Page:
January 2002, VOLUME 178
NUMBER 1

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January 2002, Volume 178, Number 1

Original Report

Relapsing Polychondritis Affecting the Lower Respiratory Tract

+ Affiliations:
1 Department of Radiology, Duke University Medical Center, Box 3808, Durham, NC 27710.

2 Department of Radiology, Hanyang University Hospital, 17 Haengdang-dong, Sungdong-Ku, Seoul 1333-792, Korea.

3 Department of Radiology, Mayo Medical Institutions, 200 First St. S.E., Rochester, MN 55905.

4 Department of Medicine, Duke University Medical Center, Durham, NC 27710.

Citation: American Journal of Roentgenology. 2002;178: 173-177. 10.2214/ajr.178.1.1780173

ABSTRACT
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OBJECTIVE. The purpose of this study was to describe the CT findings of lower respiratory tract involvement by relapsing polychondritis.

CONCLUSION. The most common CT manifestations were increased attenuation and smooth thickening of airway walls. Tracheal or bronchial stenosis was less common. Airway collapse and lobar air trapping were seen in half of patients examined with expiratory CT.

Introduction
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Relapsing polychondritis is a multi-system disorder characterized by recurrent inflammation and destruction of cartilage of the external ear, nose, larynx, trachea, and major bronchi. Men and women are affected equally. The average age at presentation is 47 years. The diagnosis is established when any three of the following clinical features are present: bilateral auricular chondritis, nonerosive seronegative inflammatory arthritis, nasal chondritis, ocular inflammation, respiratory tract chondritis, or audiovestibular damage [1]. No specific histopathologic finding is considered pathognomonic for relapsing polychondritis. When the clinical picture is clear, biopsy is unnecessary [2]. In less straightforward cases, however, biopsy may be required to exclude other diseases, including infection.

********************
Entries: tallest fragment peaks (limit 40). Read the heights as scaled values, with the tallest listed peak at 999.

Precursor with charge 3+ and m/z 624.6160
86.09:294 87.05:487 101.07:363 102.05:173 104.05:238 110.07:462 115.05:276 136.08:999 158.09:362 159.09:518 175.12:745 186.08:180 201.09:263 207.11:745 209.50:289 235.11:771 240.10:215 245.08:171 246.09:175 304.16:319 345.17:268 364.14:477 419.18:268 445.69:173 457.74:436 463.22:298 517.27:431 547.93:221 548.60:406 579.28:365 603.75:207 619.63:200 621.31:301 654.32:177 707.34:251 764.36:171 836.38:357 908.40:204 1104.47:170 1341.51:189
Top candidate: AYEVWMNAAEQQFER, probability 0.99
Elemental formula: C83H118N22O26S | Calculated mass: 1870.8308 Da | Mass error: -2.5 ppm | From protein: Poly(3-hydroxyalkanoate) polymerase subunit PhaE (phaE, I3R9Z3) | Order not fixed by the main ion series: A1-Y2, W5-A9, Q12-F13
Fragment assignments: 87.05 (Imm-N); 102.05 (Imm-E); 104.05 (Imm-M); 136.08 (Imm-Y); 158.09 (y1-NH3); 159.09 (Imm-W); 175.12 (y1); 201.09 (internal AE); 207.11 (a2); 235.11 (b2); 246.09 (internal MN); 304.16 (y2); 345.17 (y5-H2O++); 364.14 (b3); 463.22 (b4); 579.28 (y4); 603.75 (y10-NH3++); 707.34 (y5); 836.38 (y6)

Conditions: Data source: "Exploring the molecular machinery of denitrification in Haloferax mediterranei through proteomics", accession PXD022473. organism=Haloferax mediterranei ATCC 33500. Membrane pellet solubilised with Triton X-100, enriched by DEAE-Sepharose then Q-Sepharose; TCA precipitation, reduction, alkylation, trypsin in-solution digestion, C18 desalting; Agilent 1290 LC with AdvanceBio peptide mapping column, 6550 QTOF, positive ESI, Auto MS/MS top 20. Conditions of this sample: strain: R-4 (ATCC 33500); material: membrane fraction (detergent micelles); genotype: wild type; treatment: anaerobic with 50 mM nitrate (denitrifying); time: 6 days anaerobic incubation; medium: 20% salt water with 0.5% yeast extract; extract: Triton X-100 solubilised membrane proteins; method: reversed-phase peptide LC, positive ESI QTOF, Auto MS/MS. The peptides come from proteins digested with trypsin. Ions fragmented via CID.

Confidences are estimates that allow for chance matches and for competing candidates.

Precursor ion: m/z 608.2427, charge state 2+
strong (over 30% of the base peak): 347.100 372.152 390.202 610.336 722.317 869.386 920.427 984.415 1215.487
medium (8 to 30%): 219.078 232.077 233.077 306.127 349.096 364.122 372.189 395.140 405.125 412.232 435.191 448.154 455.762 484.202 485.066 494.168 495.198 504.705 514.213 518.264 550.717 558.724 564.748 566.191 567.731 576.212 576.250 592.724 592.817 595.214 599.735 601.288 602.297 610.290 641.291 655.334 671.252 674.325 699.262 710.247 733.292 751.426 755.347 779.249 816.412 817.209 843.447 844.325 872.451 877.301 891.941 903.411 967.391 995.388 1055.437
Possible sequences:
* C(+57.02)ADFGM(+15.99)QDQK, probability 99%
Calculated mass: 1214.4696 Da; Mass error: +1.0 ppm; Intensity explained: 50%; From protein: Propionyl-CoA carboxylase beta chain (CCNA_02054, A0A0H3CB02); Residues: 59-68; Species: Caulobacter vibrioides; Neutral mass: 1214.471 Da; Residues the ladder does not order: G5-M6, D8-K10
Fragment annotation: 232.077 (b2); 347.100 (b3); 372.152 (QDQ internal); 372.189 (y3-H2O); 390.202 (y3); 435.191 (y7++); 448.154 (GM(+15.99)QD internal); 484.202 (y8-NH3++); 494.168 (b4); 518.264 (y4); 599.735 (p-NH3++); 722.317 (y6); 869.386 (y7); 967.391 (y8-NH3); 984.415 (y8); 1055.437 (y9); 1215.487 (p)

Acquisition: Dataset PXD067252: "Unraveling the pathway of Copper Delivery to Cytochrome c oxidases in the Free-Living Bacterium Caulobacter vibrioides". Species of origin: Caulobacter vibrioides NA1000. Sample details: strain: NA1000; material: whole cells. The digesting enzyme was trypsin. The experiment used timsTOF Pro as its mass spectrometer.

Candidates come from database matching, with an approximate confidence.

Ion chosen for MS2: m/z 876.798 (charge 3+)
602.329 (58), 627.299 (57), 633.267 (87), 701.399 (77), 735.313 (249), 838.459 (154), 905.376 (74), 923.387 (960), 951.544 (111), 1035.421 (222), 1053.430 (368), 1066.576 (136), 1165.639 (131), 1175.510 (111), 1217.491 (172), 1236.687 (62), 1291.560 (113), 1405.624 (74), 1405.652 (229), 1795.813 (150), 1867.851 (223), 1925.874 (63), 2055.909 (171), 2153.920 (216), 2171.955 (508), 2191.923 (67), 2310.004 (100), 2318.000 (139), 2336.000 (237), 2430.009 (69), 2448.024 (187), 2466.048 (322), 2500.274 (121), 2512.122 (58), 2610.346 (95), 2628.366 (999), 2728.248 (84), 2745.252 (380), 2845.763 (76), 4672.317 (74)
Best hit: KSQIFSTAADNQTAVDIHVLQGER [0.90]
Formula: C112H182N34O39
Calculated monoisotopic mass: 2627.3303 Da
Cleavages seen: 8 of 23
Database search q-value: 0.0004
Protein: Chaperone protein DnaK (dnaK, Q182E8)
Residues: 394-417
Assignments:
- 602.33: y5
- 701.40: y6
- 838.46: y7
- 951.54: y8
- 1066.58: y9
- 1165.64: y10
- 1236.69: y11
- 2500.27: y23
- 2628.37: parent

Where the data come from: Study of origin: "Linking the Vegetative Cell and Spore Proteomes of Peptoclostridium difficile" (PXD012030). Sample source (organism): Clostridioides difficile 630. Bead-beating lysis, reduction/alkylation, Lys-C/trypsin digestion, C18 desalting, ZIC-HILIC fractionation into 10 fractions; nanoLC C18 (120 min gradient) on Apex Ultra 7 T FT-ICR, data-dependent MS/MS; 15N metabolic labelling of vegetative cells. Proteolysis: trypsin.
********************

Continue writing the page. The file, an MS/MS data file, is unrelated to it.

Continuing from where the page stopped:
Respiratory tract involvement, though uncommon at presentation, occurs in up to 50% of patients with relapsing polychondritis sometime during the course of their illness [1]. Airway involvement is a poor prognostic sign and is the leading cause of death in affected patients [1]. Because of the morbidity and potential mortality of respiratory tract involvement, patients with relapsing polychondritis may be referred for CT of the lower respiratory tract [1, 3].

The CT findings of lower respiratory tract involvement by relapsing polychondritis have been previously reported in case reports or small series [3,4,5,6,7,8]. The purpose of this study was to report the CT findings of lower respiratory tract involvement in a larger group of patients with relapsing polychondritis.

Subjects and Methods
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Over a 10-year period (1990-1999), 160 patients were seen at two large referral institutions with diagnoses of relapsing polychondritis; the diagnoses in all patients were established using standard criteria [1]. Of these 160 patients, 15 (eight men and seven women) had undergone thoracic CT for known or suspected intrathoracic airways complications and formed the study group. At time of diagnoses, patients ranged in age from 36 to 70 years, with a mean age of 50 years. At time of CT, patients ranged in age from 37 to 79 years, with a mean age of 57 years. Time from diagnosis to CT ranged from 0 to 18 years, with a mean of 7 years. Fourteen of 15 patients had respiratory symptoms leading to CT, including dyspnea (n = 9), cough (n = 5), and recurrent pneumonia (n = 1). One patient had no respiratory complaints at the time of CT. No patients had received long-term warfarin therapy.